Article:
position in two different strangle strategies. The iron condor is a fairly
complex strategy that definitely requires time to learn, and practice to
master.
Iron Butterfly

In this strategy, an investor will combine either a long or short straddle


with the simultaneous purchase or sale of a strangle. Although similar to a
butterfly spread, this strategy differs because it uses both calls and puts,
as opposed to one or the other. Profit and loss are both limited within a
specific range, depending on the strike prices of the options used.
Investors will often use out-of-the-money options in an effort to cut costs
while limiting risk.

Option Pricing
There is an enormous amount of options available at multiple stock
markets all over
the world. However, it is not always clear that these options are correctly
priced. To determine if an option carries the right price Fisher Black and
Myron Scholes developed in 1973 an option pricing model, known as the
Black-Scholes option pricing model. This model is the most widely used
and the best model available to determine if an option is correctly priced.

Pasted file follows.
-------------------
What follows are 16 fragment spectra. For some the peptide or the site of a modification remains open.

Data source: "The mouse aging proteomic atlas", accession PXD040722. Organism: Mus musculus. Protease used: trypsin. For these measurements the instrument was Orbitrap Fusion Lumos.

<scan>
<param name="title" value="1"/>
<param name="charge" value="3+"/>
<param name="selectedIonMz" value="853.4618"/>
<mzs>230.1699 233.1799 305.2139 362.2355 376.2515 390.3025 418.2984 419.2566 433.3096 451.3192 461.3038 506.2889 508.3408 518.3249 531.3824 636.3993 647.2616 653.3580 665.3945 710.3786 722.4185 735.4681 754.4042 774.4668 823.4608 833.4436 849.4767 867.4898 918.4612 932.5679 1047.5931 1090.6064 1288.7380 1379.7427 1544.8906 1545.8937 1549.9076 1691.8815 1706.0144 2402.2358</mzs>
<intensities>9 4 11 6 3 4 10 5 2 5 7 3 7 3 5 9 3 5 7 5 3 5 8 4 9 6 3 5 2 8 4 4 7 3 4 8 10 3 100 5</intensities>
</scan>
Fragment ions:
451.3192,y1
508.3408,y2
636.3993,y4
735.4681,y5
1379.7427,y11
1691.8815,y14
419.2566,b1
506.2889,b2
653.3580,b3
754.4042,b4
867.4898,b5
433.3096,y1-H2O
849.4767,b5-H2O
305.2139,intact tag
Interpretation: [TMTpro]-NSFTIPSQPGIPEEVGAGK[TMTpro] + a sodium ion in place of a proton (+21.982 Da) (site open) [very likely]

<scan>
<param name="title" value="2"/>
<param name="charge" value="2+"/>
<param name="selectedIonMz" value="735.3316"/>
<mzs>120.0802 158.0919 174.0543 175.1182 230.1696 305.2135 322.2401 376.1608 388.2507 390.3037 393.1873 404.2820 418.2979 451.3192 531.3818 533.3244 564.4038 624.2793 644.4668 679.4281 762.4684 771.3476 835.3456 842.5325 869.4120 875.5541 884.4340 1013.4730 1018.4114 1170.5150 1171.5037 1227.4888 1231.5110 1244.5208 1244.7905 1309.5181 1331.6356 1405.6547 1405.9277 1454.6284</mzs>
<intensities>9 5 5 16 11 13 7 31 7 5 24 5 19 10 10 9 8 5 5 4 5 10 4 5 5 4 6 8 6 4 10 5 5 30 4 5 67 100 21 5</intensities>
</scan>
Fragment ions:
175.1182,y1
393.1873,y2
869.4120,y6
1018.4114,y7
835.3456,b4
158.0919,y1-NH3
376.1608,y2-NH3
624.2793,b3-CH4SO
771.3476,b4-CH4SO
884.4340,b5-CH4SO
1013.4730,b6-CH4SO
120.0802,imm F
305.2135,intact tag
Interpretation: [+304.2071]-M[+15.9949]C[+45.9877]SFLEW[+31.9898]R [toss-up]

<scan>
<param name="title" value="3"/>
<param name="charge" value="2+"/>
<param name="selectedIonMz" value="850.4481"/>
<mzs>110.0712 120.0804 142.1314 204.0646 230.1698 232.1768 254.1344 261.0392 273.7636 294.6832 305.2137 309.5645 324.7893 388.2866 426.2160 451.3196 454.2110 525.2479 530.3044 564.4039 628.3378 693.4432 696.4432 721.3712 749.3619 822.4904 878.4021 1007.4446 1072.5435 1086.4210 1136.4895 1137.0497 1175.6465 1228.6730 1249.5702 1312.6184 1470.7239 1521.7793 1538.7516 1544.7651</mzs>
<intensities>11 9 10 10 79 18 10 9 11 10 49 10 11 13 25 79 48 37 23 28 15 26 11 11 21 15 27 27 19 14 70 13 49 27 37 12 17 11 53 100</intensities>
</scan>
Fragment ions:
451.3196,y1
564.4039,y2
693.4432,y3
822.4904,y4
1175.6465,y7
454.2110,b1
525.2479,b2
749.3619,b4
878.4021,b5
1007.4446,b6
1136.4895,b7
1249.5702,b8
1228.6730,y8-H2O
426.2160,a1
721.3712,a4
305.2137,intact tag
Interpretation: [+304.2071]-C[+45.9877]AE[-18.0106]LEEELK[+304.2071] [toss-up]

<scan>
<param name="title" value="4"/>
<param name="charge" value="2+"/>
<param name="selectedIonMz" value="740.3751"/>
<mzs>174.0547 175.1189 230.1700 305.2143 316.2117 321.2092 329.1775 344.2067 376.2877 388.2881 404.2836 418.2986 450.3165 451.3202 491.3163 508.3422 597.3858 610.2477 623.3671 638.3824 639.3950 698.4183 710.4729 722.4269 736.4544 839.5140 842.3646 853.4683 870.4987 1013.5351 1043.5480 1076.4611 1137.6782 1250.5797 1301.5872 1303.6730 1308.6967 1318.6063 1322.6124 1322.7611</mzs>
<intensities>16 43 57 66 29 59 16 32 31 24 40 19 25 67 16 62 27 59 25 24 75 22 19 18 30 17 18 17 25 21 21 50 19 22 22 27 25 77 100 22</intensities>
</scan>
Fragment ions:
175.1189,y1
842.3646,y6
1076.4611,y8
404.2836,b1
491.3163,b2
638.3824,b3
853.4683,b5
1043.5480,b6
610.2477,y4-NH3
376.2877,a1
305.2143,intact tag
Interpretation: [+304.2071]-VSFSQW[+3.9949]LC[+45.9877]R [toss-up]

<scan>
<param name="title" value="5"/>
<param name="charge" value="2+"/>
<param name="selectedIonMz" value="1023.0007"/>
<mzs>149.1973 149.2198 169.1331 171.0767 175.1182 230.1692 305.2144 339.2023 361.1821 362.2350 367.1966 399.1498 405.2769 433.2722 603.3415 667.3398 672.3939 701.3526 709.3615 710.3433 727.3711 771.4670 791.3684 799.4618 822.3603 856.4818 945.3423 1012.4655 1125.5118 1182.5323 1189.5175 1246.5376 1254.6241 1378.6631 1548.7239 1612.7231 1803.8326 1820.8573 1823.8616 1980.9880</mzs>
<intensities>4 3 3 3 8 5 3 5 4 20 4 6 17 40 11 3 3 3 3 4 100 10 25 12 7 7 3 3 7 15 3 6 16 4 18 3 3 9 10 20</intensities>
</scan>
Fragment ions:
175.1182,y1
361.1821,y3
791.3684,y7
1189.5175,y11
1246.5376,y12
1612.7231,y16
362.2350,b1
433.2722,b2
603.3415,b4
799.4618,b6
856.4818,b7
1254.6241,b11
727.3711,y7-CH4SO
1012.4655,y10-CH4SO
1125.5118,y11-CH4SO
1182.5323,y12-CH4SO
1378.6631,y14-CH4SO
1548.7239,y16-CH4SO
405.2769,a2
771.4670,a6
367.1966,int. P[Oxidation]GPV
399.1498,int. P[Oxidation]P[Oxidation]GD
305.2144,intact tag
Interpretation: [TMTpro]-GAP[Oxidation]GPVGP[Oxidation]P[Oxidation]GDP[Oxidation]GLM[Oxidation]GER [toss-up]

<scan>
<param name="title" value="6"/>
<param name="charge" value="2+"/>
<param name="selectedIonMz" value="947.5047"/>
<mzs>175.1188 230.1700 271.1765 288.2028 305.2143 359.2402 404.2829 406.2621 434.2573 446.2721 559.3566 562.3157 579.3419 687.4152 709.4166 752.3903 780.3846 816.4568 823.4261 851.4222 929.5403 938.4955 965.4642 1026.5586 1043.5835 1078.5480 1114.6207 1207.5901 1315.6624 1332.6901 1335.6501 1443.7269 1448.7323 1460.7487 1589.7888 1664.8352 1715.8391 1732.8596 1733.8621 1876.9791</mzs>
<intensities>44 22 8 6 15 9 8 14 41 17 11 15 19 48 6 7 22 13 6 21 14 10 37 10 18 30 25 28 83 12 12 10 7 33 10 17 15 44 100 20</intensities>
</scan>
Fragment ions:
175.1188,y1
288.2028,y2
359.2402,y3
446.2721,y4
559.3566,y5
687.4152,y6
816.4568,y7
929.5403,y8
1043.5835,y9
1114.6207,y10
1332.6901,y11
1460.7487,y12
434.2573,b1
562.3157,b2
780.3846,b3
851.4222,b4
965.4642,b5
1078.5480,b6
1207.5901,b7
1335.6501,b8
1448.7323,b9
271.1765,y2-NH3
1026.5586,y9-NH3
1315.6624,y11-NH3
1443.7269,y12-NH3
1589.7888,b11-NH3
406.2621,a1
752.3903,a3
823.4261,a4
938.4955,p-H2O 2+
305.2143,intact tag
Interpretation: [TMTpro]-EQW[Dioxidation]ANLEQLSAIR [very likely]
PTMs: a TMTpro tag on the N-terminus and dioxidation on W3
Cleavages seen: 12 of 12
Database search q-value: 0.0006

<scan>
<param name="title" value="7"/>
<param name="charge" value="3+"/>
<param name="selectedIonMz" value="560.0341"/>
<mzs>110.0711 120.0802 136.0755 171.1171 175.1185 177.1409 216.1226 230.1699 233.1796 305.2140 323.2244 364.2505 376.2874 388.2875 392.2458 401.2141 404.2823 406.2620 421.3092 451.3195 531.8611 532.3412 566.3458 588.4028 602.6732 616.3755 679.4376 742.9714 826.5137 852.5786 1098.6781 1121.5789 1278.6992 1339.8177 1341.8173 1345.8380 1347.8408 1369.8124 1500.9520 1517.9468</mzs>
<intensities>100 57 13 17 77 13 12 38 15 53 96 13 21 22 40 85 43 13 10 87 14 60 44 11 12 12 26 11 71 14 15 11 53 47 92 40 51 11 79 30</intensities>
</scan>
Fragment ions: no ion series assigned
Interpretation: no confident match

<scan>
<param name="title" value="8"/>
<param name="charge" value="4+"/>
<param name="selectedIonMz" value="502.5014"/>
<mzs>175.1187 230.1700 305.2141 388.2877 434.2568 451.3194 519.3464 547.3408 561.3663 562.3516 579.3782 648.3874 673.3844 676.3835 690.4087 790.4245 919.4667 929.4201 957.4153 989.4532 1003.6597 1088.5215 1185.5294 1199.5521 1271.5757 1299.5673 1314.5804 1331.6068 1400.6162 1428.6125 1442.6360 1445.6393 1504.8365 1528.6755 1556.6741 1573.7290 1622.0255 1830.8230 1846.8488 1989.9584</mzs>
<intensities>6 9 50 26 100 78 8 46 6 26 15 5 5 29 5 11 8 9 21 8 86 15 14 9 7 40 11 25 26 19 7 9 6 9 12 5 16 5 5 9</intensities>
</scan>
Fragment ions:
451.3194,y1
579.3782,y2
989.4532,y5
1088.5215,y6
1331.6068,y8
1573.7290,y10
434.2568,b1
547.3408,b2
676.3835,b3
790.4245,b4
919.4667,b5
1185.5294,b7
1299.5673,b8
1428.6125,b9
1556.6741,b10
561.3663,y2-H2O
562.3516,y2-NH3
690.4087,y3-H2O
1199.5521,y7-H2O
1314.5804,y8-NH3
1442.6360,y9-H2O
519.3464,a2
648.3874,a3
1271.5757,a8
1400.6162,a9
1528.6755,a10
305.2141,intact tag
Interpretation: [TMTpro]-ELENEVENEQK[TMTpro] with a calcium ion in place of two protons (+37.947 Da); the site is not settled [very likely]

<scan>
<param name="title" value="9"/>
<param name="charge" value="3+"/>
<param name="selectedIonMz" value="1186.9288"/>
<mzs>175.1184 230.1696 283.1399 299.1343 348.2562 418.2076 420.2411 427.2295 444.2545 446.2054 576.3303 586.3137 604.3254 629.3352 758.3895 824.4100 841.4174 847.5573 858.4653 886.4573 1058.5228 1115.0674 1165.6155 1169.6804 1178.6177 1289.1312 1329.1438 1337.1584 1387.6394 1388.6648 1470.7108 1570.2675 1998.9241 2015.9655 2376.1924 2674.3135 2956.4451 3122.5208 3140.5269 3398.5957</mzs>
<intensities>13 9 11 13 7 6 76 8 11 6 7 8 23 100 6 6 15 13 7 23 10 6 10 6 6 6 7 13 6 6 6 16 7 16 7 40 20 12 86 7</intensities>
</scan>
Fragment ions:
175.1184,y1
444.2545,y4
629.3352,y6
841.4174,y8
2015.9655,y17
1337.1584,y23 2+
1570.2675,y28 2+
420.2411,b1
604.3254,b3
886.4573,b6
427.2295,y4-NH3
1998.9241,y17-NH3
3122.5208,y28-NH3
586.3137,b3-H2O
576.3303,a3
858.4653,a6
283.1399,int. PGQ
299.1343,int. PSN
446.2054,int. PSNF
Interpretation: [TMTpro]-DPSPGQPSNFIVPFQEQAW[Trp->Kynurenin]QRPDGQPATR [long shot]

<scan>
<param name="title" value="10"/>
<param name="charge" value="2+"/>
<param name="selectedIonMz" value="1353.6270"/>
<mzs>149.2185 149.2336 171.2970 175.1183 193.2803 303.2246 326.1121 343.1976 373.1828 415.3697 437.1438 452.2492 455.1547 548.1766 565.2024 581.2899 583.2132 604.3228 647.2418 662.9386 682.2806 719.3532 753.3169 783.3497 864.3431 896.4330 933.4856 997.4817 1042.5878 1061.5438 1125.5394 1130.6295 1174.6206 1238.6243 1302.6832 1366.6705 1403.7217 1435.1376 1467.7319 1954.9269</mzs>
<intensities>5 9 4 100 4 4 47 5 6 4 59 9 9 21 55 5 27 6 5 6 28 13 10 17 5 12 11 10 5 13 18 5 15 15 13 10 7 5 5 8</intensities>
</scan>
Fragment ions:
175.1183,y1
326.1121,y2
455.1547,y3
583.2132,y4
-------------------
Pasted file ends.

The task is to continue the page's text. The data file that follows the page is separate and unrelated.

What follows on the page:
The formula for the Black-Scholes model is:
C ( S , T )=S ( d 1 ) K ert ( d 2 )
Where
K
S /+ ( r + 2 /2 ) T

ln
d 1=
K
S /+ ( r 2 /2 ) T

ln
d 2=
and
C = price of a call
S = current stock price
K = strike price
r = constant risk-free interest rate
T = time to maturity in years
= stock price volatility
For a put option the Black-Scholes formula is:

P ( S , T )=K ert (d 2 )S ( d 1 )
P = price of a put
Despite its heavy usage the Black-Scholes model has a number of
limitations. Black
and Scholes assumed a number of ideal conditions.
These are:
1) Interest rate is constant through time
2) The variance rate of return on the stock is constant
3) The stock pays no dividends
4) The model assumes the usage of European options
5) No transaction costs